Author: Heather Powers

Summer Plans

By: Rick Koubek, President

Dear Members of the Michigan Tech Community:

Today officially marks the end of the spring term at Michigan Tech. Tomorrow, we would have celebrated the success of 1,066 graduates at our Spring Commencement ceremony. Had things been normal, Mike Pulick, former president of Grainger International, a Michigan Tech electrical engineering alumnus, and former Blue Key president, would have served as our keynote speaker. Instead, we are redirecting our energies in creative ways as we adapt to the COVID-19 pandemic—including the launch of an online 2020 commencement celebration web page on May 23. 

We’ve also made the decision to move summer Track B sessions online and cancel Michigan Tech’s pre-college programs and athletic camps for the summer. These decisions were necessary based on the continued “Stay Home, Stay Safe” executive order and to allow our academic and facility teams time to prepare for a safe, in-person, on-time start to the fall semester under the new operating guidelines imposed by the COVID-19 pandemic.Some of you may be wondering how our physical campus may be different when we return. To start, we know we must adhere to social distancing protocols. This may translate into: 

  • Reducing class sizes and modifying our classrooms and course offerings.
  • Shifting our dining services to include more options like takeout, grab-and-go, and meal delivery throughout campus.
  • Creating more spaces for smaller collaborations and fewer opportunities for large group gatherings.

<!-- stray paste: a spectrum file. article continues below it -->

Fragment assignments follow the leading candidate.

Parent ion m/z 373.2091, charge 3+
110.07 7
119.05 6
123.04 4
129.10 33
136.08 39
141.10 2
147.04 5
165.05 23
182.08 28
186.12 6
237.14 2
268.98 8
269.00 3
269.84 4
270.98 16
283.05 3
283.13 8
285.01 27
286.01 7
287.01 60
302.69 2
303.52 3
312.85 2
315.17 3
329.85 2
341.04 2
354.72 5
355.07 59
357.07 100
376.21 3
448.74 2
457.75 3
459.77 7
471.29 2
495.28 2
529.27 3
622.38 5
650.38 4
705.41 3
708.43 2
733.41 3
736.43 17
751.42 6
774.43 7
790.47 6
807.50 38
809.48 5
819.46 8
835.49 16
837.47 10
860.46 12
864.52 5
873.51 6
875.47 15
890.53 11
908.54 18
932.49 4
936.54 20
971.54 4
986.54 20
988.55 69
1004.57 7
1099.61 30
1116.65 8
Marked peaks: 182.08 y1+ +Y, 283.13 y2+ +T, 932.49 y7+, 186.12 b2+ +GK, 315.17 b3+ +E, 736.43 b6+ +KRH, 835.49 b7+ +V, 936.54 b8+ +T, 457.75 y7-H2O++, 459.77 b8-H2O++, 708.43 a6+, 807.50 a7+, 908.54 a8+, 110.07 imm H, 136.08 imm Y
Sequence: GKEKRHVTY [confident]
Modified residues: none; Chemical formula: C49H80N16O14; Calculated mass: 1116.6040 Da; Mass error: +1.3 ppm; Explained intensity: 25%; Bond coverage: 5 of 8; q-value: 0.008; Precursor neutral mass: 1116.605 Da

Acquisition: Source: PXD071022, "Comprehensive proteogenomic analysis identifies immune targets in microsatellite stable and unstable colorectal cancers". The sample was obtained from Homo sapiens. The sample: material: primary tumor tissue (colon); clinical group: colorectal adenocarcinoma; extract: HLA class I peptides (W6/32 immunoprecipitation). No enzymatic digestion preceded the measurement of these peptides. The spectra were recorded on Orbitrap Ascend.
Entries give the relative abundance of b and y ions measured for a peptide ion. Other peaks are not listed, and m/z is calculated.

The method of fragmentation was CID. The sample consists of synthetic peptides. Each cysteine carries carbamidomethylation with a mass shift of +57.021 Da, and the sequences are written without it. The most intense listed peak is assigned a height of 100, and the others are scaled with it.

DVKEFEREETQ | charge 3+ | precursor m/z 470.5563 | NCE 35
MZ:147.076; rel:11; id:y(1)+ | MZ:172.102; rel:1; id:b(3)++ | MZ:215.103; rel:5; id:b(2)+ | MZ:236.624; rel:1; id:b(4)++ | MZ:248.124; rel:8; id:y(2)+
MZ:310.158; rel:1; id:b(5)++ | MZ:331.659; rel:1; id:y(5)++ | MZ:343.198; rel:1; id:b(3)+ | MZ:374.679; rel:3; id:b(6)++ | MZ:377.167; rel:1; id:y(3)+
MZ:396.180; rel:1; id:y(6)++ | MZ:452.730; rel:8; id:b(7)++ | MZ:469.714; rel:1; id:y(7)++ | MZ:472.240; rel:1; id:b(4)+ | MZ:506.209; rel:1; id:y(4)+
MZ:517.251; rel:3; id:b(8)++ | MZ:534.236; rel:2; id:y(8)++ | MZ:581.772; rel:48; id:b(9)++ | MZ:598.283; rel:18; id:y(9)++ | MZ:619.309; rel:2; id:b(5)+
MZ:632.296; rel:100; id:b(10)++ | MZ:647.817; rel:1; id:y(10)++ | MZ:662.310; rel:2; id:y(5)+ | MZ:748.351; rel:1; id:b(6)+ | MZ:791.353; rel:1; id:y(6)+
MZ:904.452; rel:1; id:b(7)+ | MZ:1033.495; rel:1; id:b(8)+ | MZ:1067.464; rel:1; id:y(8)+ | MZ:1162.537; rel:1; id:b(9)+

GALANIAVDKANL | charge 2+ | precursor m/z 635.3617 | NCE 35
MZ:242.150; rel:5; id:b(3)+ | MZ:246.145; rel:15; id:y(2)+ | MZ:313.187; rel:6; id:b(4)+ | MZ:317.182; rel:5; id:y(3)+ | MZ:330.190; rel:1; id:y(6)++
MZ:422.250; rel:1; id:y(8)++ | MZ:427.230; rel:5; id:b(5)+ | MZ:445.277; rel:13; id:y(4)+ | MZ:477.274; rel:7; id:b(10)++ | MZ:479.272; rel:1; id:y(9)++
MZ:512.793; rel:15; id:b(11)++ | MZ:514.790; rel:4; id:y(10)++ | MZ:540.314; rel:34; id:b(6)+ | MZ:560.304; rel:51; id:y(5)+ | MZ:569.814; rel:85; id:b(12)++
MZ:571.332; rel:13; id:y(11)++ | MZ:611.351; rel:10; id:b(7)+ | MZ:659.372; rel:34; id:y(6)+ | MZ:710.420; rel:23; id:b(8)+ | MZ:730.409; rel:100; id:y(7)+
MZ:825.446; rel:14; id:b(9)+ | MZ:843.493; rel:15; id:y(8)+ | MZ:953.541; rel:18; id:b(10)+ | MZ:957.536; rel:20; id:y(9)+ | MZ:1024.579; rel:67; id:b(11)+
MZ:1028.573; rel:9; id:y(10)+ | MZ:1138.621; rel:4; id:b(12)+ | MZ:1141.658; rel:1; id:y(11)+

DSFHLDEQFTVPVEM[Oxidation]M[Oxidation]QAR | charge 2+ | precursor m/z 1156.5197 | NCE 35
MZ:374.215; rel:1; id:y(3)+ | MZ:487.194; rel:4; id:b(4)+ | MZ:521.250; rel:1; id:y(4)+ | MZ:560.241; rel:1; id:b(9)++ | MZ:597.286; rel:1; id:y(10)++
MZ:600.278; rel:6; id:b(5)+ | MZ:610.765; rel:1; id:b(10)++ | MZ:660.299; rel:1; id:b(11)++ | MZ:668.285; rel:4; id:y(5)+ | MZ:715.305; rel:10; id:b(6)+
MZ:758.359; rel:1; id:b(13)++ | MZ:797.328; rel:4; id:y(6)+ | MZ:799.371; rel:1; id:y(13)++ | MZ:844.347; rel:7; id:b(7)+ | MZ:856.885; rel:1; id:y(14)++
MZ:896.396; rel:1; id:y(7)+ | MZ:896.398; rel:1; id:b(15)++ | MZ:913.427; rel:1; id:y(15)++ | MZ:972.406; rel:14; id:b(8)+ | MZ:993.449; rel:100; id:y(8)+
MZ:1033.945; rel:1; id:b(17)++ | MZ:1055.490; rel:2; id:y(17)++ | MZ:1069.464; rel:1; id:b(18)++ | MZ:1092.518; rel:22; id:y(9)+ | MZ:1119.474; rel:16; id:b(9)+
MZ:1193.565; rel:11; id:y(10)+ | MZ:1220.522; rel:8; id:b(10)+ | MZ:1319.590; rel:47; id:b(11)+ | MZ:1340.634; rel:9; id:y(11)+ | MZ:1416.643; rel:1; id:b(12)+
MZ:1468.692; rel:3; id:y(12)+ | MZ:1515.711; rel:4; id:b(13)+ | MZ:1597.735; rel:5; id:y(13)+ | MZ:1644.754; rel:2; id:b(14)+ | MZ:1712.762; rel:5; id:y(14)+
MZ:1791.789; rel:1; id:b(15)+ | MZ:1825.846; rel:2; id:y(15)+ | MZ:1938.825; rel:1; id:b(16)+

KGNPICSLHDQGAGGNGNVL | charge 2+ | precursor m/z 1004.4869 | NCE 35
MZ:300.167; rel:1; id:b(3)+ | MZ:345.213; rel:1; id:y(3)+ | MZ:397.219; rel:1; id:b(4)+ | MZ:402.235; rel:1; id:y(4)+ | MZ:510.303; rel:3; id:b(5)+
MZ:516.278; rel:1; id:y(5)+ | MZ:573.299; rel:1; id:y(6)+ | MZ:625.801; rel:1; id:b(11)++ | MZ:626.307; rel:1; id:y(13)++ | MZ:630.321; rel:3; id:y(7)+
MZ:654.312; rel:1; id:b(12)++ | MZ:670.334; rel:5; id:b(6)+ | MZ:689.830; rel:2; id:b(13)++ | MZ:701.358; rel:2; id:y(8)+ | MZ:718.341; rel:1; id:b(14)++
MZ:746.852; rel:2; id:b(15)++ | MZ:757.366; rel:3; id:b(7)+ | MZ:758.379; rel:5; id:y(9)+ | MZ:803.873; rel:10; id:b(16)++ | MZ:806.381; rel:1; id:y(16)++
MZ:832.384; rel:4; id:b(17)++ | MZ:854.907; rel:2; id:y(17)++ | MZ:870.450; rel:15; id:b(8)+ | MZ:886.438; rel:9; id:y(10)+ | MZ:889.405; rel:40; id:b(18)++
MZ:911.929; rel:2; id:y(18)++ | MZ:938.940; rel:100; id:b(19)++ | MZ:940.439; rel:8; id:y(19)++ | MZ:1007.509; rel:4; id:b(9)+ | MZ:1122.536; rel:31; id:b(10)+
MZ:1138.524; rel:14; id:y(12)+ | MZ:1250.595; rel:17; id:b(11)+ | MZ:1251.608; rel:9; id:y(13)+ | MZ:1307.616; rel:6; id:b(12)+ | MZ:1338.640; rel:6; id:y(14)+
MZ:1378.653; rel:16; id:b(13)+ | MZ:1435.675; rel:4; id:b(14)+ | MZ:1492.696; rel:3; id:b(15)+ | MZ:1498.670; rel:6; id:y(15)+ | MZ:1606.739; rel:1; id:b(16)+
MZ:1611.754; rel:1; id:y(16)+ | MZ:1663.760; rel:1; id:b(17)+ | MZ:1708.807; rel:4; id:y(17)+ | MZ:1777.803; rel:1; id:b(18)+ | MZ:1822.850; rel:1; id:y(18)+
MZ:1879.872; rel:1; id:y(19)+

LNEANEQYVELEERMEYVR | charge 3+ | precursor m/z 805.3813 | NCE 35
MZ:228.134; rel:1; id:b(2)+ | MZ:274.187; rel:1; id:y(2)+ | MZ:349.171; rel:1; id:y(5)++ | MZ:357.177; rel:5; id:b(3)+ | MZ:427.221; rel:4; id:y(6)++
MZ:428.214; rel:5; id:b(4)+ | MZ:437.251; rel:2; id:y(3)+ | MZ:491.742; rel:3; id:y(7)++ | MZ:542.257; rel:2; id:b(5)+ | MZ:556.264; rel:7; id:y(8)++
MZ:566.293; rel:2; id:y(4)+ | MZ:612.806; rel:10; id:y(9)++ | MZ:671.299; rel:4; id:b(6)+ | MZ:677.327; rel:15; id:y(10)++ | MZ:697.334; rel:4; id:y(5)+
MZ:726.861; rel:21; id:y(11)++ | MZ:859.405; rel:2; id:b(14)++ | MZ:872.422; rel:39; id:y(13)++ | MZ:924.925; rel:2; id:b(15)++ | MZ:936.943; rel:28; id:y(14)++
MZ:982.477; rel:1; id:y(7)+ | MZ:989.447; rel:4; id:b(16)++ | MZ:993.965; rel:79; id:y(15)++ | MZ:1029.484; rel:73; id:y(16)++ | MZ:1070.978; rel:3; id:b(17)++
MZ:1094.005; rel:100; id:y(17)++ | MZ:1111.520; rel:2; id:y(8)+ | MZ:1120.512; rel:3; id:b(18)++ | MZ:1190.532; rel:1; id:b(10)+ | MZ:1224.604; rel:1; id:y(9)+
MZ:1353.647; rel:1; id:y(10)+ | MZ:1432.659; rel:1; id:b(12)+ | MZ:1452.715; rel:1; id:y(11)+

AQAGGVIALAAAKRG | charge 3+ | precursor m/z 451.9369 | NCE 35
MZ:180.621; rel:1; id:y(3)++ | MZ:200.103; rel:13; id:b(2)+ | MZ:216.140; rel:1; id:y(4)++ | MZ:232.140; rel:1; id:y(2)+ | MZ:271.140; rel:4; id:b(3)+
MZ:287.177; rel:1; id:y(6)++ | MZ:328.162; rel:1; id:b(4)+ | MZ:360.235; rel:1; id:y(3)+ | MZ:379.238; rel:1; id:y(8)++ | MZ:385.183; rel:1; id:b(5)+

• Cultivating a culture of health and safety by making COVID-19 testing available, vigorously monitoring for COVID-19 symptoms among our residence hall populations and larger campus community, and responding proactively if there is evidence of the virus on campus. This includes contact tracing and immediately isolating suspected cases.  

The current plan is to gradually resume face-to-face operations over the next three months in accordance with the state’s guidance and in compliance with best practices. We will have more to share about these plans next week. But, even the best-laid plans are sometimes thwarted by the unlikeliest events. So, despite diligent and comprehensive planning, the number of variables involved requires us to couch all of our plans as tentative at this time. 

With that said, the leadership team has analyzed the impact of reducing operations and services on campus, which will continue throughout the summer. This unfortunate reality requires us to align our workforce needs with the current level of campus operations. Next week, approximately 119 employees will be notified of a temporary reduction in work hours or be placed on temporary leave without pay due to a lack of work. Those affected will continue to receive University health care benefits, retain any paid time off accrued, and qualify for unemployment and the relief package being offered by the federal government. Employees are also encouraged to apply for financial support through the Husky Emergency Assistance Fund, either online or calling 906-487-1567. Let me reiterate that these personnel actions are temporary and made through no fault of those affected. In most cases, employees will return to full-time status once we resume normal operations. It’s important to note that this decision is independent of the significant budget shortfall that must be addressed at the May Board of Trustees meeting. COVID-19 has altered our course, but not our destination. We will continue to provide the very best hands-on, high-quality educational and research experience that we are known for. I am grateful for your dedication and determination to make that so.

Sincerely, Rick Koubek